West Virginia’s education leaders call for doubling the number of certificates or degrees for state residents

Updated 16 weeks ago Edited from a Press Release
West Virginia’s education leaders call for doubling  the number of certificates or degrees for state residents

MORGANTOWN, W.Va. — West Virginia’s higher education leaders today set a goal to have 60 percent of the state’s workforce with a formal education credential beyond high school by the year 2030. That means nearly doubling the percentage of working-age West Virginians with a high-quality postsecondary credential in a little more than a decade.

 

“West Virginia’s Climb,” the campaign to reach this goal, was launched at the annual Student Success Summit, which attracts nearly 500 educators from across the state and is jointly sponsored by the West Virginia Higher Education Policy Commission (Commission) and the West Virginia Department of Education.

 

West Virginia’s Climb aims to challenge the state to gear up and accelerate the journey toward current and future workforce needs. It’s a lofty goal, but one that is attainable through awareness, college access and dedication of the appropriate resources, according to staff from the Commission and the West Virginia Community and Technical College System (CTCS).

 

“Our students and their parents and working-age adults today need to plan for formal education beyond high school if they hope to land a good job and create opportunities for themselves in West Virginia. This is exceptionally critical for West Virginia’s economic future,” said Carolyn Long, interim chancellor for the Commission. “Employers, especially those looking to build their businesses in our state, must have a pool of employees who have a college degree. Without these types of educated workers in West Virginia, business and industry will have to look elsewhere.”

 

The 60 percent “attainment goal” brings West Virginia in line with 41 other states that have officially set similar postsecondary educational attainment success measures, according to the Lumina Foundation, an independent, private foundation committed to making opportunities for learning beyond high school available to all. Lumina is supporting West Virginia’s efforts to raise awareness of the importance of a highly educated workforce for the state’s and nation’s future.

 

According to Lumina, only 34.7 percent of West Virginians aged 25-64 held at least a workforce-relevant certificate. And as of the fall of 2017, only 55 percent of recent West Virginia high school graduates were enrolled in college.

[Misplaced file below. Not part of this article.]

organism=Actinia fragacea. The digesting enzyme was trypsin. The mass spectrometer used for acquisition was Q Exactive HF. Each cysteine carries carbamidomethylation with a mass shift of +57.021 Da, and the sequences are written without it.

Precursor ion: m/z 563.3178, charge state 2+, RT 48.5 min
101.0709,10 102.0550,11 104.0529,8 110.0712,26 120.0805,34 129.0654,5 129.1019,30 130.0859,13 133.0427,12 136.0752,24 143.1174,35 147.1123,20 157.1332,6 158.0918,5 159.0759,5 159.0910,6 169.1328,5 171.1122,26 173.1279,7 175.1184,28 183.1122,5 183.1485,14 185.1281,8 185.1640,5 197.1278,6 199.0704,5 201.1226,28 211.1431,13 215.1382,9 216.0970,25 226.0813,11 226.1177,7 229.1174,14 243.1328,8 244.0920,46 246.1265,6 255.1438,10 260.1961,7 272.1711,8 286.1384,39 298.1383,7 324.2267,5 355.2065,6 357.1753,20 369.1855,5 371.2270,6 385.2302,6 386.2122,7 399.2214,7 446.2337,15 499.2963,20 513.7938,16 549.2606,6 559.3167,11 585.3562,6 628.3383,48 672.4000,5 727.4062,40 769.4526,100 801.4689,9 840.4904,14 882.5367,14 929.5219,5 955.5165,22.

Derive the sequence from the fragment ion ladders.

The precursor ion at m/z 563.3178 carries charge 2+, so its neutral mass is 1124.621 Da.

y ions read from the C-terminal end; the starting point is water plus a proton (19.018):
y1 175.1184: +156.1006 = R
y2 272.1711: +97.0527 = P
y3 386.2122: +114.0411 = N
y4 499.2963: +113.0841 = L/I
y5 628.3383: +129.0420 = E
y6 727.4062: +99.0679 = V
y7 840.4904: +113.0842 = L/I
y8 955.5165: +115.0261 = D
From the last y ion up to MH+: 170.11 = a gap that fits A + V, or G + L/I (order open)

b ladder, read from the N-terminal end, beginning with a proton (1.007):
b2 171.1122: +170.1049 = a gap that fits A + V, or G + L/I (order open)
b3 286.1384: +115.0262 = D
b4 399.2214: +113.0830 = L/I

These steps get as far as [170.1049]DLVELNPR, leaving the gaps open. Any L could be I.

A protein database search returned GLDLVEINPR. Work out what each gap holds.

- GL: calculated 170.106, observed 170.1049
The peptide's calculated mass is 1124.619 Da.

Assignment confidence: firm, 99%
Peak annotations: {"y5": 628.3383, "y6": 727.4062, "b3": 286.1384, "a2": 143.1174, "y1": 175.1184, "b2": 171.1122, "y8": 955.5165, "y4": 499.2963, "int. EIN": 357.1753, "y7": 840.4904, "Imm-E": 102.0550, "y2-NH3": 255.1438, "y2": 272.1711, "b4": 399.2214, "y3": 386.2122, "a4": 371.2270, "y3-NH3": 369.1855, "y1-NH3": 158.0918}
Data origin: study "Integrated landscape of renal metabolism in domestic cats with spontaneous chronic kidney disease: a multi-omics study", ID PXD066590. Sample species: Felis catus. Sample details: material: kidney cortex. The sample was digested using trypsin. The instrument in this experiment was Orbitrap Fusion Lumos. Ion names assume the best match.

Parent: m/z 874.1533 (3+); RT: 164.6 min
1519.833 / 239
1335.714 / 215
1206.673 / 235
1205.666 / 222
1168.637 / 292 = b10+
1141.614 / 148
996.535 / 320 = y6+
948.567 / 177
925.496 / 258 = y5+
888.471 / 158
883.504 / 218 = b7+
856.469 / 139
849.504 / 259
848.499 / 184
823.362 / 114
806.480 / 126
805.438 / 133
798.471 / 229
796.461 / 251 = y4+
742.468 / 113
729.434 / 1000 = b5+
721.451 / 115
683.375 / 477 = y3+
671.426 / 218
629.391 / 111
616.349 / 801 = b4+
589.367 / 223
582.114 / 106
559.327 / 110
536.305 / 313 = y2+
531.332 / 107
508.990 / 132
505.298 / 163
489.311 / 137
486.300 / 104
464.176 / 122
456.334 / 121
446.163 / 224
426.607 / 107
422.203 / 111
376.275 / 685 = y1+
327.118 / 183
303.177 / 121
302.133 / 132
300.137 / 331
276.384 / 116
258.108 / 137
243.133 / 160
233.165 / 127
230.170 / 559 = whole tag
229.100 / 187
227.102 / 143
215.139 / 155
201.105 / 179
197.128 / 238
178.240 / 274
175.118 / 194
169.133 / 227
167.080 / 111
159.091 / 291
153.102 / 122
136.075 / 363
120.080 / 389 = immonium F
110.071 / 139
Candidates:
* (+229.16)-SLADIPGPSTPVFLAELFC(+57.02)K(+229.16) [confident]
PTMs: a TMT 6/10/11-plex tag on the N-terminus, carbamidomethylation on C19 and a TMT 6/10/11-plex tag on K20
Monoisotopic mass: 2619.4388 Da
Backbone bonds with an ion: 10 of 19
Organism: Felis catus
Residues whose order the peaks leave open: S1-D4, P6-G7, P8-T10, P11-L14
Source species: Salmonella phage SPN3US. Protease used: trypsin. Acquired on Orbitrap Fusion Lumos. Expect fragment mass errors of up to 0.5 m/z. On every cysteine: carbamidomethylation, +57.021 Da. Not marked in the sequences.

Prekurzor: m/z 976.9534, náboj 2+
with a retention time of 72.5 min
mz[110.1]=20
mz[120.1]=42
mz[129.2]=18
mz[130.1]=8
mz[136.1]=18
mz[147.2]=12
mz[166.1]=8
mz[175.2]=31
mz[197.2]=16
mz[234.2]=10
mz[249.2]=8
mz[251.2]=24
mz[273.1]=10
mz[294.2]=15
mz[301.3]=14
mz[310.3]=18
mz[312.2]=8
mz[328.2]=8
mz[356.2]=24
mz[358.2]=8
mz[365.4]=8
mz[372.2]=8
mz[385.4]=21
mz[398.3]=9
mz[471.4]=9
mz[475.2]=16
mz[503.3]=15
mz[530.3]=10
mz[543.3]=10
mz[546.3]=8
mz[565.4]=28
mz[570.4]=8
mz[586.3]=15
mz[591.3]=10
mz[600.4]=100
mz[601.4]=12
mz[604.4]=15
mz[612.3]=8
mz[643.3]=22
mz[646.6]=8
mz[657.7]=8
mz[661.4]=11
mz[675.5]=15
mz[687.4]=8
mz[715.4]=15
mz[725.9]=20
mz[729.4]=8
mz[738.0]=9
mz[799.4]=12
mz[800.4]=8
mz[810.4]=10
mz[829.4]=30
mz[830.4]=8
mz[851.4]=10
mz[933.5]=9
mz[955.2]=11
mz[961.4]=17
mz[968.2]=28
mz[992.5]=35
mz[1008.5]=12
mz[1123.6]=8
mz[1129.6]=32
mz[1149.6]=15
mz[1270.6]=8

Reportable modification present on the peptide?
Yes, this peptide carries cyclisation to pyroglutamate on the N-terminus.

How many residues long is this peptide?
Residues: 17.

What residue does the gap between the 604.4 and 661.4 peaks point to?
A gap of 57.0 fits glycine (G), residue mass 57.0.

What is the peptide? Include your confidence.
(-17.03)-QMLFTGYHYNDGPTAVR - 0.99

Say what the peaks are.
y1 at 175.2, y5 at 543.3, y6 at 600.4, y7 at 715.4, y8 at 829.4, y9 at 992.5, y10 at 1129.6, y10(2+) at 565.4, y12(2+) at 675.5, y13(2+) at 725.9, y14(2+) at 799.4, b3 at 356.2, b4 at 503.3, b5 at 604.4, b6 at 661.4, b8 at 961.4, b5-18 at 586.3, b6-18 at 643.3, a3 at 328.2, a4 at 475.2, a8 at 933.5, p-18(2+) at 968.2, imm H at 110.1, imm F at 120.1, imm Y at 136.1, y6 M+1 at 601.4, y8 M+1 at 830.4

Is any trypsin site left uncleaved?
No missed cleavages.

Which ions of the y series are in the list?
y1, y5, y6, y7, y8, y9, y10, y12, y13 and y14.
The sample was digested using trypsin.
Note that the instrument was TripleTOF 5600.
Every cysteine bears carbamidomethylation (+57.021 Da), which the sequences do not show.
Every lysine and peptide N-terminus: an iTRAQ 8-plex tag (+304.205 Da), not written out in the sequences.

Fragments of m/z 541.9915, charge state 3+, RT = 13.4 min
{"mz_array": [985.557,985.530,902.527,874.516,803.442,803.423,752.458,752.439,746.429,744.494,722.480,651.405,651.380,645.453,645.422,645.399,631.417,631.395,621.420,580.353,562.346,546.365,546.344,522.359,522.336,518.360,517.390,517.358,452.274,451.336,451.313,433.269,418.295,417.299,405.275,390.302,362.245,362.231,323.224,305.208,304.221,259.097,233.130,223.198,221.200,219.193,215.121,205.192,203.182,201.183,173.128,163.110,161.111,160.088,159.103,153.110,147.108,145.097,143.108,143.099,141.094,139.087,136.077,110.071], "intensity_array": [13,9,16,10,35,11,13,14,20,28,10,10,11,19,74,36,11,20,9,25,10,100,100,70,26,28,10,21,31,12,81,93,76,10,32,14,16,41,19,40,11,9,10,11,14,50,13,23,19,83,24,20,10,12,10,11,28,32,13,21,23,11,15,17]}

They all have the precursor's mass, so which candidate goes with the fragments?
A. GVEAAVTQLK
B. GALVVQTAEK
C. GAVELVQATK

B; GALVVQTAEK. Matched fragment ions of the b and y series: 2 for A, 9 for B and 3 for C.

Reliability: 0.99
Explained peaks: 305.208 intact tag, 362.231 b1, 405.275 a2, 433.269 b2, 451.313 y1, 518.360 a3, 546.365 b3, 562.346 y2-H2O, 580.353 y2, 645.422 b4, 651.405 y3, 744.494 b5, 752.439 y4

“Our institutions – both the two-year and four-year colleges and universities – are at the ready to support our state’s citizens in reaching this goal,” said Dr. Sarah Tucker, CTCS chancellor. “A range of programs of study are offered – from certificates to advanced degrees and everything in between – to assist West Virginians in getting the education needed to land the good, high-paying jobs that will continue to drive our state’s economic recovery.”

 

The highest percentage by county of working-aged certificate- and degree-holders is Monongalia at 45 percent, while the lowest is McDowell at eight percent.

“Announcements like this are very good news – both for West Virginia and for all of us who are eager to see continued progress in post-high school attainment across the country,” said Scott Jenkins, strategy director at Lumina Foundation. “We know that states play a vital role in growing our nation’s pool of talent, and goals help state and local leaders, educational institutions, and employers work from the same page of a shared agenda.”

“The postsecondary attainment goal set by West Virginia is further evidence of the state’s commitment to grow its economy by leveraging its colleges and universities. By ensuring significantly more West Virginians have the skills and credentials that are in demand in the workforce, more residents will have access to high wage jobs,” said Complete College America Senior Vice President Bruce Vandal. “CCA is proud to be working with higher education leaders in West Virginia to continue to implement and scale proven strategies, like corequisite remediation, which are already boosting graduation rates among West Virginians.”   

 

Work on West Virginia’s attainment goal is made possible in part by a grant from the Lumina Foundation. More information about “West Virginia’s Climb,” including county-by-county information sheets, may be found at www.wvclimb.com.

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